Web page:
s a top student in the School of Business Administration and one of the smartest at UE — with a GPA that’s almost flawless — senior Justin Moore remains humble despite his many accomplishments. “Character makes him stand out,” said Peter Rosen, assistant professor of management information systems. “His personal ethics are stronger than any other student I’ve seen since I’ve been at UE.” Rosen, who has been teaching for 10 years, confidently ranks Moore in his top five most intelligent students. No matter the subject, he said Moore soars to the top. “He knows just about everything about everything,” junior Brade Wade claims. And senior Melissa Heckner said Moore is always willing to lend a helping hand. She said a number of his classmates frequently contact him for help on assignments. Despite this, Moore is not your typical know-it-all. “I would like to take all the credit for my grades, but I really just have a good memory,” he explained. Not one to simply sit around and do nothing, Moore is a true go-getter. Wade emphasized that failure is not a word in Moore’s vocabulary. The North Manchester native surpasses academic expectations without breaking a sweat. Bored with his homework, he decided to throw a certification exam — one highly recognized throughout the financial world — into the mix. Most students dreaded taking the ACT or SAT in more ways than one. But testing challenges apparently don’t stop Moore. Since he has always been interested in learning new things, the chartered financial analyst exam, a self-study, graduate school-level program for those in or pursu-
Crescent Magazine l April 2010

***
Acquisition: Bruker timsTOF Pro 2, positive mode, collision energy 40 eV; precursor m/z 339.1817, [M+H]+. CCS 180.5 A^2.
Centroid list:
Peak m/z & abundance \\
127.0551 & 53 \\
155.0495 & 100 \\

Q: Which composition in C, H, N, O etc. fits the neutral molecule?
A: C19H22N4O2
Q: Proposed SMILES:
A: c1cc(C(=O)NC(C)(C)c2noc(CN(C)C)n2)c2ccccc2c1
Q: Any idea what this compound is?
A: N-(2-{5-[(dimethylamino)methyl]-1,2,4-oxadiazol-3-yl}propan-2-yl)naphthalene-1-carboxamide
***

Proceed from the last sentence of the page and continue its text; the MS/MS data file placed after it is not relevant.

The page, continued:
ing an investment career, was a challenge he was willing to take. It is also a three-part test that must be taken over three years. With a triple concentration in finance, management and management information systems, Moore is far from taking the easy route. While maintaining a heavy course load, he somehow remains heavily involved in organizations. As a Moore Hall resident assistant and president of SAB, Moore is also a member of Mortar Board, National Society of Collegiate Scholars, Phi Kappa Phi, Beta Gamma Sigma and Best Buddies. With his main focus on SAB, his contributions this year have redefined the program. Like many other organizations, SAB has been through its ups and downs. “Justin takes it very personally when people put it down,” said Rachel Carpenter, assistant dean of students and adviser to SAB. Moore has focused on the results of the student interest survey to make sure that SAB activities that were wanted were made available to students. He has also put a face to SAB by representing the organization at Greek philanthropies — not to mention publicizing SAB’s mascot, Gary the Gorilla. Moore is also working hard to recruit for next year because so many SAB members are graduating in May. Moore said to be a member of SAB, you really have to love UE, making it clear he would do anything for UE. With the average attendance up at SAB events, he said he is proud of the progress the organization has made. “He is an all around champion for the organization,” Carpenter said. Moore interned last summer at one of the world’s best investment-banking firms, the name of which he cannot disclose be-